Fight for life of Mahmoud al-Sarsak
For previous report see Keep your eyes on the ball: snatched Palestinian footballer on hunger strike
Despite the urgency of his condition, the Israeli Prison Service (IPS) has denied Mahmoud access to independent doctors from PHR-Israel until today. The IPS also refuses to transfer him to a civilian hospital for proper treatment. Following today’s visit, the PHR-Israel doctor reported that Mahmoud has experienced extreme loss of muscle tissue and drastic weight loss. He has lost 33 percent of his body weight, from an original weight of 76 kilos down to his present weight of 51 kilos. He also suffers from frequent incidents of fainting and loss of consciousness, in addition to lapses in memory. The doctor further reported that Mahmoud is in danger of pulse disruptions (arrhythmias) that are endangering his life.
This is an urgent and final distress call from captivity, slow and programmed death inside the cells of so-called Ramle Prison hospital, that you know that your sons and brothers are still struggling against death and you pay no attention to them and do not remember their cause – as if, after the end of the general strike all the demands of the prisoners were met.We are still here, continuing our open-ended hunger strike and that battle has not endeddespite 78 days of strike for one of us, and 59 days for the other.Regretfully, we thought that you would support us in our hunger strike, but instead you have stood on our wounds and our pain.From here, we cry out to you, to our brothers, to dignified people, that you bear your responsibility, for after God, we have no one but you and the freedom loving people of the world to bring victory to our cause.Second: As the hunger strike continues to erode our bodies and sap what is left of our strength, we cry out to you to help us in our battle on every level and field, local, regional and international, especially in the media, and especially Palestinian television which represents the Palestinian people.And also in the newspapers, radio and electronic media, so that our voices can reach the freedom loving people of the world and expose this entity, and for the victory of our cause.We say: there is still enough time and the support that comes late is better than that which does not come at all. It is better that you receive us alive and victorious rather than as lifeless bodies in black bags.Therefore we two hunger strikers remain on our strike, Mahmoud Sarsak who has endured 78 days, and Sheikh Akram Rikhawi who has endured 59 days and was already ill, having spent 8 years in Ramle Prison clinic suffering from illnesses, and who now struggles against death.We inform you that we will remain on our strike until all our demands are met and we will not submit to the demands of the Prison Service regardless of what we suffer in restrictions, provocations, and bargaining, and we will not accept promises and half-measures despite the deterioration of our health and our entry into difficult and dangerous situations, especially since we have lost more than 25kg and 18kg.Our people, our leaders in Gaza, in the West Bank and outside, and freedom loving people of the world, we cry out to you, and to all people in the world who believe in the justice of our cause: do not abandon us to the vindictive hands of the jailers to take what they want from our frail bodies.You are the ones able to support us for victory in our battle.Your brothers who remain on hunger strike until victory or martrydom,Mahmoud Sarsak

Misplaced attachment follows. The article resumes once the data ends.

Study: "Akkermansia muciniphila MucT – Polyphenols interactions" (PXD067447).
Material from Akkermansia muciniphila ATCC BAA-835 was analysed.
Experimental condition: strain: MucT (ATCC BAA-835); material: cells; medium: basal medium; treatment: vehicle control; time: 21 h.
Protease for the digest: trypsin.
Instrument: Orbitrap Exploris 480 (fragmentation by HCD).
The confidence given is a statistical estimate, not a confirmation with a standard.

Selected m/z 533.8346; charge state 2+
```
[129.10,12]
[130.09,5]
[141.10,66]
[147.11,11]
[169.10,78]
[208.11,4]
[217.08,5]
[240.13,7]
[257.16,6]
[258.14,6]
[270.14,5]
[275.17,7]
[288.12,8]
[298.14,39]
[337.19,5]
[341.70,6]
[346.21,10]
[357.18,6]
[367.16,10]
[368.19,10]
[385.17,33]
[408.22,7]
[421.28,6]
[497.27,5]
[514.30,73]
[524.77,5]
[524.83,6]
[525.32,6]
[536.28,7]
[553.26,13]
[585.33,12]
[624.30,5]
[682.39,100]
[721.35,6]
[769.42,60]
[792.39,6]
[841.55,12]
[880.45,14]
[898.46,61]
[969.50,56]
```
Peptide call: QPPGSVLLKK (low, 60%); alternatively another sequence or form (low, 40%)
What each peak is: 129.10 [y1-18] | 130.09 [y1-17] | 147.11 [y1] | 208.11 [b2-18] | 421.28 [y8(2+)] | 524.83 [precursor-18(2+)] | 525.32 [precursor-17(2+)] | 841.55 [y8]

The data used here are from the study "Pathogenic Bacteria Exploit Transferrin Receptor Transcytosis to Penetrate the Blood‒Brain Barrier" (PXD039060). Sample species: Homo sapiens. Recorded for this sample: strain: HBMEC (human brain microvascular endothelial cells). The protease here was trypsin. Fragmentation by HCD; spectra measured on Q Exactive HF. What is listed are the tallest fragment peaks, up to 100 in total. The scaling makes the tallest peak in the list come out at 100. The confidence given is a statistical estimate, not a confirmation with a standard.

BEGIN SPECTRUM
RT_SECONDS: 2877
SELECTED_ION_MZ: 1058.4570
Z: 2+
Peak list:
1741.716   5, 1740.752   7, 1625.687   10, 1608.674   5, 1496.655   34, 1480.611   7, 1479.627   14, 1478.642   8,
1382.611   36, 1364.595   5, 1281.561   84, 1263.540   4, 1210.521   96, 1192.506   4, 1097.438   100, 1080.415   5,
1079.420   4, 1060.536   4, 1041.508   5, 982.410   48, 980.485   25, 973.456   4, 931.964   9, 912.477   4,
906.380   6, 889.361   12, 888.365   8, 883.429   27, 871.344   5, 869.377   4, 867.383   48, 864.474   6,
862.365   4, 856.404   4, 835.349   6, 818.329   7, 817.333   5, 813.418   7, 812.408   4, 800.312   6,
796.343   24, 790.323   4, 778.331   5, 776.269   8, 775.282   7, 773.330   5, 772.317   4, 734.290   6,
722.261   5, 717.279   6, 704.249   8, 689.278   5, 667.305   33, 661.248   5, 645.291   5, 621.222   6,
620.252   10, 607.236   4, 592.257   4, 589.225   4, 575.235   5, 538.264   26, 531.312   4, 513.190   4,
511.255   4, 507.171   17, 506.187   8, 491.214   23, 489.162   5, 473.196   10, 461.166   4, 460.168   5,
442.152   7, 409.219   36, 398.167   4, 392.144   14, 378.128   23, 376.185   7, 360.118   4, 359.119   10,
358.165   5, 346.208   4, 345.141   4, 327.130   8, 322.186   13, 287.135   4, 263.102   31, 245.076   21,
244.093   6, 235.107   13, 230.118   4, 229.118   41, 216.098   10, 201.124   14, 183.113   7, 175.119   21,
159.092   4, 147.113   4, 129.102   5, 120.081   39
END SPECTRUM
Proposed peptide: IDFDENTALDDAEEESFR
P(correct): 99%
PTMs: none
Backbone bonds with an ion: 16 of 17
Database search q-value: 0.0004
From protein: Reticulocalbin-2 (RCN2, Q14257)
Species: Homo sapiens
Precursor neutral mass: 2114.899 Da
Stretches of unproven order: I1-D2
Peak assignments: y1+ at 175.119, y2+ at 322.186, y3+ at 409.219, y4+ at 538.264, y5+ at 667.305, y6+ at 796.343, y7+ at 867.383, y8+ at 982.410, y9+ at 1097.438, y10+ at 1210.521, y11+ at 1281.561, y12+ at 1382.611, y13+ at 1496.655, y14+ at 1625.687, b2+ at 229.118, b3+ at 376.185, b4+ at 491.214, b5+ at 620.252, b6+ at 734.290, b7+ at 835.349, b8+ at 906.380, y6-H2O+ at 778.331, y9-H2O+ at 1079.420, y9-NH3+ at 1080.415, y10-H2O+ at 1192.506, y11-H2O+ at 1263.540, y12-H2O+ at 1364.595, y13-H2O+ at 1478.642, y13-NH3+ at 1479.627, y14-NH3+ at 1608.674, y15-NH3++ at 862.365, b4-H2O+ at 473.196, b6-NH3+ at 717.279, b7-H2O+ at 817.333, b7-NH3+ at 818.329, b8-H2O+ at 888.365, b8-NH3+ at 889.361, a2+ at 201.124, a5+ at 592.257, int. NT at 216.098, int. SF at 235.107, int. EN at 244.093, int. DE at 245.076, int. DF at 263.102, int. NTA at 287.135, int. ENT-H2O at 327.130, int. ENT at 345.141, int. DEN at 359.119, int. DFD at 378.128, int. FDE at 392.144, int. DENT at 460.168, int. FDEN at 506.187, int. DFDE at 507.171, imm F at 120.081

Khaldiya Shalabi, mother of Mahmoud Sarsak
DEMONSTRATION Friday 8th June, 4-5.30pm
Department for Culture Media and Sport 2-4 Cockspur Street London SW1Y 5DH
“Immediate action needed: independent doctor confirms current hunger strikers face imminent threats to their lives”
Footballer Mahmoud Sarsak is on 82 day hunger strike, in protest against his 3 years imprison without charge or trial.
Sarsak was abducted by Israel in 2009 and has since been held under the Israeli “Unlawful Combatants Law”, which is illegal under international law.
Sarsak’s career as a player in the Palestinian national football squad was destroyed by his abduction, his health has deteriorated in the Israeli inhumane jail conditions for Palestinians, but now his LIFE IS IN GRAVE DANGER – after 82 day hunger strike.
If you are unable to come to the London protest, please facilitate/participate in a protest near you. We don’t have much time to save Sarsak’s life.
MAHMOUD KAMEL MOHAMMAD SARSAK
Date of Birth: 20 January 1987
Place of residence: Shaboura Refugee Camp, Rafah, Gaza
Occupation: University student and member of the Palestinian national football team
Date of arrest: 22 July 2009
Place of detention: Ramleh prison medical center
In spite of the risk to his life Israel is refusing him proper medical care and is keeping him in prison, instead of a hospital